Gay and Lesbian Adoptive and Foster Care Placements: Can They Meet the Needs of Waiting Children?

Article excerpt

Although the number of children in need of adoptive homes is growing, the number of prospective adoptive parents is decreasing. On the basis of an extensive review of relevant literature, the present study explored a potentially viable although controversial and little-researched option for increasing the pool of prospective parents: adoptions by gay men and lesbians. Data for this study were collected from child welfare workers and gay and lesbian adoptive and foster parents. A content analysis of the data suggests that gay men and lesbians experience considerable and seemingly unjustified obstacles in their efforts to become adoptive and foster parents. Major implications for practice and policy are offered, as are future directions for research.

Key words: adoption; children; foster care; gay men; lesbians; parenting

During the past decade the United States has experienced a dramatic increase in the number of children in out-of-home care (Brooks & Barth, 1998). An estimated 500,000 children are currently in foster care. African American children are the largest ethnic or racial group in care, approximately 47 percent of the national foster care population. Hispanic children are another 14 percent of the foster care population (Administration for Children and Families, 1997). Many children in care are eligible for or could benefit from adoption services. Whereas the number of children in need of adoptive homes is growing, there is widespread recognition that the pool of prospective adoptive parents is dwindling and that recruitment efforts have not been successful (Ricketts, 1991), especially on behalf of children and families of color. The disparity between the number of children needing to be adopted and the available pool of prospective families has significant repercussions, the most immediate being fewer adoptive plac ements for children.

To increase the pool of prospective adoptive families, Congress recently passed legislation (Howard M. Metzenbaum Multiethnic Placement Act [MEPA], P.L. 103-382 and the Interethnic Adoption Provisions, P.L. 104-188) that will likely result in more transracial adoption and foster care placements (Brooks, Barth, Bussiere, & Patterson, 1999). Transracial placements for children of color has been the source of immense controversy for nearly three decades. These placements, nonetheless, are now sanctioned by law and deemed by many social work professionals to be consistent with the best interests of the children. The present study explores another controversial but little-researched option for finding adoptive homes for children; that is, to place children with families in which a parent is gay or lesbian.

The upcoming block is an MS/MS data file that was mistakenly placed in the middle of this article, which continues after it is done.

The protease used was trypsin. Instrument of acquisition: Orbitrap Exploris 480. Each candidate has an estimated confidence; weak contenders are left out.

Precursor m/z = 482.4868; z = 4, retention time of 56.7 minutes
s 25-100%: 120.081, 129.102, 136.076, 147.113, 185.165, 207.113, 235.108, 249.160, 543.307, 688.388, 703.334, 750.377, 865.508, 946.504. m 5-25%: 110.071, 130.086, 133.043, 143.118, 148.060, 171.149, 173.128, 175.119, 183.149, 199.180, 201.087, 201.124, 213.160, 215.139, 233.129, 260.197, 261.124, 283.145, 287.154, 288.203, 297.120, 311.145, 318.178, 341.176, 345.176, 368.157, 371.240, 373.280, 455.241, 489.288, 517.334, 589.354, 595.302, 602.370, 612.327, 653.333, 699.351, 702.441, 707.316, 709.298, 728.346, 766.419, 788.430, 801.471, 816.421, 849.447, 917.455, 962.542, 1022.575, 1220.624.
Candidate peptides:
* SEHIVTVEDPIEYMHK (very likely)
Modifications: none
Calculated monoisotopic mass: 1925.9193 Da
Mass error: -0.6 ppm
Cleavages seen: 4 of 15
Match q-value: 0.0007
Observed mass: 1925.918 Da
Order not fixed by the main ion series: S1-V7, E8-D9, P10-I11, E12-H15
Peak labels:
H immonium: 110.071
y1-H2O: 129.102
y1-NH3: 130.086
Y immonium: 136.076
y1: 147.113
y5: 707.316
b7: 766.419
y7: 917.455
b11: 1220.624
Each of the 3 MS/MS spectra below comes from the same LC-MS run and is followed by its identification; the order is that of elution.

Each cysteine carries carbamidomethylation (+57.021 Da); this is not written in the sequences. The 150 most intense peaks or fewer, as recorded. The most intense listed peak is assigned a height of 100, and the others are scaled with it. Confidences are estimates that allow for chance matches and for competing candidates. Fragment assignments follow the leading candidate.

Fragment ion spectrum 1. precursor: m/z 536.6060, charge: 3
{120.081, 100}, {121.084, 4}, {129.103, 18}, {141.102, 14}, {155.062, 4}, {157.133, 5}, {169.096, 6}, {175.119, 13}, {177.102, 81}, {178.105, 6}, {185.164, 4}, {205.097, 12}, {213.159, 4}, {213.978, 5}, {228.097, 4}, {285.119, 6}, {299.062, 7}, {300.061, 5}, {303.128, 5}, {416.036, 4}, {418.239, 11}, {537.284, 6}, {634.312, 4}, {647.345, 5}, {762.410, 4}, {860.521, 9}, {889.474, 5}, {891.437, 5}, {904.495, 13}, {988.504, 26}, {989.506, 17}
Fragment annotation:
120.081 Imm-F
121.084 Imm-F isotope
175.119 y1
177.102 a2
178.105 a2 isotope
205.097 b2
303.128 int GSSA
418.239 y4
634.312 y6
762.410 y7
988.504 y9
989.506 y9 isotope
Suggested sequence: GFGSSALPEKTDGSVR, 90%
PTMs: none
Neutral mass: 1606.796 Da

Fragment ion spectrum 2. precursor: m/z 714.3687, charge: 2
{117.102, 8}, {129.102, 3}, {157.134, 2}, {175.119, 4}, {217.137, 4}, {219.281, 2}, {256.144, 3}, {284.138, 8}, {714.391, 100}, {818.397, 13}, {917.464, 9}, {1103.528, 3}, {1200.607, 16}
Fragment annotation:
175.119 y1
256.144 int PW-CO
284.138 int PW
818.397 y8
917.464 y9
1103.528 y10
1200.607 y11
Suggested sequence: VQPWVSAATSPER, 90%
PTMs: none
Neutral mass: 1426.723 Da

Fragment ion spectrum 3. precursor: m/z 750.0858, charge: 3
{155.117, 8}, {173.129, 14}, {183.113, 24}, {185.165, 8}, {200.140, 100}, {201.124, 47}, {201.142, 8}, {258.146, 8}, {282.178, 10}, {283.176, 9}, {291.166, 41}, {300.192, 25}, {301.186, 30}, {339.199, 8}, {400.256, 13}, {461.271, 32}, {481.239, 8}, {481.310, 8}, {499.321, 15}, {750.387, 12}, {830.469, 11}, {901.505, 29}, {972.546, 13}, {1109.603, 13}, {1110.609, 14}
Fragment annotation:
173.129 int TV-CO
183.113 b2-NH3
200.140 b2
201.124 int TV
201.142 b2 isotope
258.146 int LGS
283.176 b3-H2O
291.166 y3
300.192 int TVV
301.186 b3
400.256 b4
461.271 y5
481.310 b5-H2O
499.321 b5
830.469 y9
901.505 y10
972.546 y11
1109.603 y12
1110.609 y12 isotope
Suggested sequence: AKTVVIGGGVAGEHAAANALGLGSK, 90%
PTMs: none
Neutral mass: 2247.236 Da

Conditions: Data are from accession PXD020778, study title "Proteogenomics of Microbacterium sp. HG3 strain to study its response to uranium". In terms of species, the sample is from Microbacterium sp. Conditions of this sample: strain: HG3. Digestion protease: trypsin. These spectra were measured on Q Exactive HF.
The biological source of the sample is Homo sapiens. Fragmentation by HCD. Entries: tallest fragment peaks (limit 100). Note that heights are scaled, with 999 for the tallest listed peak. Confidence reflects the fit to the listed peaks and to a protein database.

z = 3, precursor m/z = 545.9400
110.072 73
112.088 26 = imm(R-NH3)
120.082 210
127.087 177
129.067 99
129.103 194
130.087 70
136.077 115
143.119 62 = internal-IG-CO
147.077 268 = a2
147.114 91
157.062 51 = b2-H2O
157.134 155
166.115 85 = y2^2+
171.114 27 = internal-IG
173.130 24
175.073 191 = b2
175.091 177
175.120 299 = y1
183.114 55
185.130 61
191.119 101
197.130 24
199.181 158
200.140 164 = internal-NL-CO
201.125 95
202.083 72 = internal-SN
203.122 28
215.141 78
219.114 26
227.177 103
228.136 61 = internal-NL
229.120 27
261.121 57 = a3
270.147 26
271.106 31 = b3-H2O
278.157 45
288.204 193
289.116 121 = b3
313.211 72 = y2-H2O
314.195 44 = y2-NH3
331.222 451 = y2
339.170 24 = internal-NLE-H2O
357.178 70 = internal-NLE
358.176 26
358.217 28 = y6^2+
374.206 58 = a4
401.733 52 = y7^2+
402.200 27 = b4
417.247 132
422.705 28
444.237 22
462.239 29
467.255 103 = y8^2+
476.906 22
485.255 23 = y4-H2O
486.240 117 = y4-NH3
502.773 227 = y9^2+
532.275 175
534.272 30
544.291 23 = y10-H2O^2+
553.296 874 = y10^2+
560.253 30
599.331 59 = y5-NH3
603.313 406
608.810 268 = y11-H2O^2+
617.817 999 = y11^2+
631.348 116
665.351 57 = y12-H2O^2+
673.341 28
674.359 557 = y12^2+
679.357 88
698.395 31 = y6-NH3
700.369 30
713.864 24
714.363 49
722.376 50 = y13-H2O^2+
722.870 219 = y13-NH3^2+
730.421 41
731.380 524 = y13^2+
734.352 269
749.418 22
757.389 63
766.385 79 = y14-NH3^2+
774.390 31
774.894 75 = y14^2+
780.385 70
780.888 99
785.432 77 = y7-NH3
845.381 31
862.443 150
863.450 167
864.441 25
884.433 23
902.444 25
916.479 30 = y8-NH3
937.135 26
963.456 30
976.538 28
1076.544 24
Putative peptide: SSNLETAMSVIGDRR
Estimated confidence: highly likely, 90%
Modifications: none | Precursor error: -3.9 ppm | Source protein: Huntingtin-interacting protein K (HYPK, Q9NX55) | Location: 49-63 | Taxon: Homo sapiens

Some of the controversy surrounding placements with gay men and lesbians undoubtedly stems from the homophobia of social work professionals and the general public. Yet much of it appears to result from uncertainty about the effect of placements with gay men and lesbians on children's adjustment and well-being. Children in out-of-home care often have been physically and emotionally neglected and abused, the effects of which can be ameliorated by immediate and stable placements in foster homes or secure and permanent placements with adoptive families (Brooks & Barth, 1998). The effects of maltreatment, however, may be difficult to overcome if placement with gay men and lesbians entails special challenges and problems that generally do not exist when placing children with heterosexual couples. Although no empirical studies on gay and lesbian adoptive and foster families have been conducted to date, there is a growing literature on gay and lesbian biological families.

Research on Gay and Lesbian Biological Families

There are as many as 3 million gay fathers and 5 million lesbian mothers in the United States who are parents to an estimated 14 million children (Sullivan, 1995). Studies on gay and lesbian parents typically have focused on their mental health and parenting ability. …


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